Polidano applies to continue quarrying at Għar Lapsi

Construction magnate Charles Polidano has applied to continue quarry operations in Għar Lapsi on a site adjacent to a Special Area of Conservation despite failing to apply for a permit since 2007.

The application foresees the continuation of landfilling operations, the rehabilitation of the backfilled areas and the extraction of hard stone from the remainder of the site.

The quarry is located in a very sensitive location next to the the coastal cliffs at Ix-Xaqqa and borders the Irdumijiet ta’ Malta Special Area of Conservation (SAC).

The latest permit for quarry operations issued in 2007 specified that the permit had to be renewed each year but an application to renew the permit presented to the Planning Authority in 2008 was later withdrawn by the applicant.

But the quarry was operating ‘legally’ through a legal notice issued in 1997 which regulates permits for quarries where construction waste is dumped for backfilling purposes.

A number of other quarries including the one in Wied Incita in Attard are regulated through the same legal notice.

In a memo on the latest application the Environment and Resources Authority (ERA) is insisting that the proposed quarrying should avoid further rock cutting close to the geologically sensitive area of Ix- Xaqqa, as interventions in this area are considered to be of high risk and potentially damaging to the cliffs.

“The reinstated site should consist of terraced fields with low lying rubble walls and should respect the existing topography and the pre-existing land levels”.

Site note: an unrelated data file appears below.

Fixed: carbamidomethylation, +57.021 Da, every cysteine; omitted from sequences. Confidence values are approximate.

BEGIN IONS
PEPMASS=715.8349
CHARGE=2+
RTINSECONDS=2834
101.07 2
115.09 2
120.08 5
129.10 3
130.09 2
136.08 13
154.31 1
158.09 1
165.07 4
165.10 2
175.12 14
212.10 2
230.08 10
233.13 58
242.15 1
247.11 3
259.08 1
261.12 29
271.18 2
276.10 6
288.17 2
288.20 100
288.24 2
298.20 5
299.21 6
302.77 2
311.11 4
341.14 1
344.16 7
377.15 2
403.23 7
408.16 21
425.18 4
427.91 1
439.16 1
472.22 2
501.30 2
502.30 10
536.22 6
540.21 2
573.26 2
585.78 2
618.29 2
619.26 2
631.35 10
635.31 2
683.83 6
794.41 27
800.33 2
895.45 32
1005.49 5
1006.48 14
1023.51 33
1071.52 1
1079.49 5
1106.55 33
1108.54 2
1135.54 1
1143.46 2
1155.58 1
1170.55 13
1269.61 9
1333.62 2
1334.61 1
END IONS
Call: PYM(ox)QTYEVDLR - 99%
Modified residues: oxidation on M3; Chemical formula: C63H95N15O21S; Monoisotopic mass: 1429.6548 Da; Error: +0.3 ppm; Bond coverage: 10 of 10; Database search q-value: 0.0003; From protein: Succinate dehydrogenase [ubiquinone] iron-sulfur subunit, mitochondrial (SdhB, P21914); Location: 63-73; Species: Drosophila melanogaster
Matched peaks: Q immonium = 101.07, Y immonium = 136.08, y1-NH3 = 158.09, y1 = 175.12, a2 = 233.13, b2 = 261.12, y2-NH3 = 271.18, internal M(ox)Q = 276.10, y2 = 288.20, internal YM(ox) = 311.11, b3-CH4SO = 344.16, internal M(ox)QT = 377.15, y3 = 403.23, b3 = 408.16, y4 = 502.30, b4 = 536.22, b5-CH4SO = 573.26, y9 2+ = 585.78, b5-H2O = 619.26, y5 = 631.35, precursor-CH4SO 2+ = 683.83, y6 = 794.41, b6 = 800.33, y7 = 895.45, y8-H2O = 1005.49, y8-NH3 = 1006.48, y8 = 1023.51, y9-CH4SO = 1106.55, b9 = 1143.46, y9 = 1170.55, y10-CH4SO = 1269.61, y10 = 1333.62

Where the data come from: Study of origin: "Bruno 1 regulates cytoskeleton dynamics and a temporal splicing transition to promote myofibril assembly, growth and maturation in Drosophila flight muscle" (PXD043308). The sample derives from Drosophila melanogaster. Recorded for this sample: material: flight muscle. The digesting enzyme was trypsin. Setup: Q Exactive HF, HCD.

While welcoming the “proposed restoration and backfilling of the disused quarry”  as it will remove an existing scar near the SAC, ERA is insisting that the remaining operation and restoration is conducted with the aim of including the whole site in the SAC.

It has also called for the removal of large boundary wall around the site.

The developers have been asked conduct an ‘appropriate assessment’-to assess the potential impacts that the proposed development may have in terms of the ecological, scientific and natural value and integrity of the site and on protected habitats.

ERA still has to determine whether the project requires a full Environment Impact Assessment and has asked the developers to submit a Project Development Statement.

The Għar Lapsi quarry is the largest hard stone quarry in Malta, producing sand and gravel which is mostly used for concrete mixing.

Various policies outlined in PA’s North West local plan recommend the restoration, landscaping and the reuse of these sites leading to their rehabilitation for recreational purposes.

In 2001 the Siġġiewi local council had presented a report compiled by Mario Vassallo to the Ombudsman.

The report concluded that the Għar Lapsi quarry should not have been permitted in the first place and identified a number of illegalities on this site.

In December 2014 the Times of Malta revealed that waste gathered from the dismantling of the Marsa power station was illegally dumped in the Lapsi quarry of Polidano Brothers.

An enforcement order issued in 2007 against a batching plant constructed illegally in the quarry is still pending.

                           
                               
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